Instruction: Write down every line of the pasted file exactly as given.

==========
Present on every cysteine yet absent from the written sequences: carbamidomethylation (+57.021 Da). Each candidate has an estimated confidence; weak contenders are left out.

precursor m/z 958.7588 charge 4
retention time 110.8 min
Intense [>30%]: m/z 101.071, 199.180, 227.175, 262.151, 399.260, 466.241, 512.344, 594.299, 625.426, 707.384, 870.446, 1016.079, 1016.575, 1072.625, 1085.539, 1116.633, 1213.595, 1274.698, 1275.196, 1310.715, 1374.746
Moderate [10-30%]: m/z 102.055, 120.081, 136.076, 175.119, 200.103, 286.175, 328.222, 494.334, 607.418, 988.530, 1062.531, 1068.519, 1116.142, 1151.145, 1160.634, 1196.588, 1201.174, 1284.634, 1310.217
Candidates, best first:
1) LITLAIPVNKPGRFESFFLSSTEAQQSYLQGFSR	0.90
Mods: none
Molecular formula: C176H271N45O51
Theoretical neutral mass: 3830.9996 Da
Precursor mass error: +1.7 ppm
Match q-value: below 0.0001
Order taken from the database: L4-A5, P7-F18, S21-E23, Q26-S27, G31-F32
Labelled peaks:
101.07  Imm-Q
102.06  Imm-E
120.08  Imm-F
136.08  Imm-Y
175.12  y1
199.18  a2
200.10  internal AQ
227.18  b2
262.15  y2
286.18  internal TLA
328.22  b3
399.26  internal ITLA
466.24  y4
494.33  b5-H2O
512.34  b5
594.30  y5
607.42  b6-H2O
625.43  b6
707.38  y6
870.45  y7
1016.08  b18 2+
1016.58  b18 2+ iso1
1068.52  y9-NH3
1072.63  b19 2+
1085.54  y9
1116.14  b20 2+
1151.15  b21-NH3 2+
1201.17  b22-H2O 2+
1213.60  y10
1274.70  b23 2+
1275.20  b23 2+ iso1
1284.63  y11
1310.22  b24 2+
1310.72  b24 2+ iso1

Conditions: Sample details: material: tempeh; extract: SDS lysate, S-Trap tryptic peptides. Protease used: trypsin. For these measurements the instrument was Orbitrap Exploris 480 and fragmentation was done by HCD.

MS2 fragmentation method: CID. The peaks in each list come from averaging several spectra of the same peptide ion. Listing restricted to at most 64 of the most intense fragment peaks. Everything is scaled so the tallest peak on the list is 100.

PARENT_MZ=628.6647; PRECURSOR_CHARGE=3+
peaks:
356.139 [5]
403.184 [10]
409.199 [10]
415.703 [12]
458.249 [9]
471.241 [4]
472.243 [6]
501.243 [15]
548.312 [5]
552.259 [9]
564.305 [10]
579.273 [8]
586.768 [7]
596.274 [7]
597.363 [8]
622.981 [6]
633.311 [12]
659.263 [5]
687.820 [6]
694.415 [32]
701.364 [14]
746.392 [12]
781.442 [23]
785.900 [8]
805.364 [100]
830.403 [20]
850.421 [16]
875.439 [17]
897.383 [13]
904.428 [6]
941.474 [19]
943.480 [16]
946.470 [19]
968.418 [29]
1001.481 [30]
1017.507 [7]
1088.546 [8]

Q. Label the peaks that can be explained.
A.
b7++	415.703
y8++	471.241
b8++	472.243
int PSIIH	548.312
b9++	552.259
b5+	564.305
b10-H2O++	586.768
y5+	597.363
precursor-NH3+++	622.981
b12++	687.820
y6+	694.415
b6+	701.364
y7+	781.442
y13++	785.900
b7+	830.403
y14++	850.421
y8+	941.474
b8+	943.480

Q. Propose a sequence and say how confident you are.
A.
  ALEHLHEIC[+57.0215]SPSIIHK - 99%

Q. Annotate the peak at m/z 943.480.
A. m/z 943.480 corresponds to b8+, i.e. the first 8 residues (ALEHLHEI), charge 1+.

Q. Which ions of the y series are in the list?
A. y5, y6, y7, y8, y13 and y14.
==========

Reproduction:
Present on every cysteine yet absent from the written sequences: carbamidomethylation (+57.021 Da). Each candidate has an estimated confidence; weak contenders are left out.

precursor m/z 958.7588 charge 4
retention time 110.8 min
Intense [>30%]: m/z 101.071, 199.180, 227.175, 262.151, 399.260, 466.241, 512.344, 594.299, 625.426, 707.384, 870.446, 1016.079, 1016.575, 1072.625, 1085.539, 1116.633, 1213.595, 1274.698, 1275.196, 1310.715, 1374.746
Moderate [10-30%]: m/z 102.055, 120.081, 136.076, 175.119, 200.103, 286.175, 328.222, 494.334, 607.418, 988.530, 1062.531, 1068.519, 1116.142, 1151.145, 1160.634, 1196.588, 1201.174, 1284.634, 1310.217
Candidates, best first:
1) LITLAIPVNKPGRFESFFLSSTEAQQSYLQGFSR	0.90
Mods: none
Molecular formula: C176H271N45O51
Theoretical neutral mass: 3830.9996 Da
Precursor mass error: +1.7 ppm
Match q-value: below 0.0001
Order taken from the database: L4-A5, P7-F18, S21-E23, Q26-S27, G31-F32
Labelled peaks:
101.07  Imm-Q
102.06  Imm-E
120.08  Imm-F
136.08  Imm-Y
175.12  y1
199.18  a2
200.10  internal AQ
227.18  b2
262.15  y2
286.18  internal TLA
328.22  b3
399.26  internal ITLA
466.24  y4
494.33  b5-H2O
512.34  b5
594.30  y5
607.42  b6-H2O
625.43  b6
707.38  y6
870.45  y7
1016.08  b18 2+
1016.58  b18 2+ iso1
1068.52  y9-NH3
1072.63  b19 2+
1085.54  y9
1116.14  b20 2+
1151.15  b21-NH3 2+
1201.17  b22-H2O 2+
1213.60  y10
1274.70  b23 2+
1275.20  b23 2+ iso1
1284.63  y11
1310.22  b24 2+
1310.72  b24 2+ iso1

Conditions: Sample details: material: tempeh; extract: SDS lysate, S-Trap tryptic peptides. Protease used: trypsin. For these measurements the instrument was Orbitrap Exploris 480 and fragmentation was done by HCD.

MS2 fragmentation method: CID. The peaks in each list come from averaging several spectra of the same peptide ion. Listing restricted to at most 64 of the most intense fragment peaks. Everything is scaled so the tallest peak on the list is 100.

PARENT_MZ=628.6647; PRECURSOR_CHARGE=3+
peaks:
356.139 [5]
403.184 [10]
409.199 [10]
415.703 [12]
458.249 [9]
471.241 [4]
472.243 [6]
501.243 [15]
548.312 [5]
552.259 [9]
564.305 [10]
579.273 [8]
586.768 [7]
596.274 [7]
597.363 [8]
622.981 [6]
633.311 [12]
659.263 [5]
687.820 [6]
694.415 [32]
701.364 [14]
746.392 [12]
781.442 [23]
785.900 [8]
805.364 [100]
830.403 [20]
850.421 [16]
875.439 [17]
897.383 [13]
904.428 [6]
941.474 [19]
943.480 [16]
946.470 [19]
968.418 [29]
1001.481 [30]
1017.507 [7]
1088.546 [8]

Q. Label the peaks that can be explained.
A.
b7++	415.703
y8++	471.241
b8++	472.243
int PSIIH	548.312
b9++	552.259
b5+	564.305
b10-H2O++	586.768
y5+	597.363
precursor-NH3+++	622.981
b12++	687.820
y6+	694.415
b6+	701.364
y7+	781.442
y13++	785.900
b7+	830.403
y14++	850.421
y8+	941.474
b8+	943.480

Q. Propose a sequence and say how confident you are.
A.
  ALEHLHEIC[+57.0215]SPSIIHK - 99%

Q. Annotate the peak at m/z 943.480.
A. m/z 943.480 corresponds to b8+, i.e. the first 8 residues (ALEHLHEI), charge 1+.

Q. Which ions of the y series are in the list?
A. y5, y6, y7, y8, y13 and y14.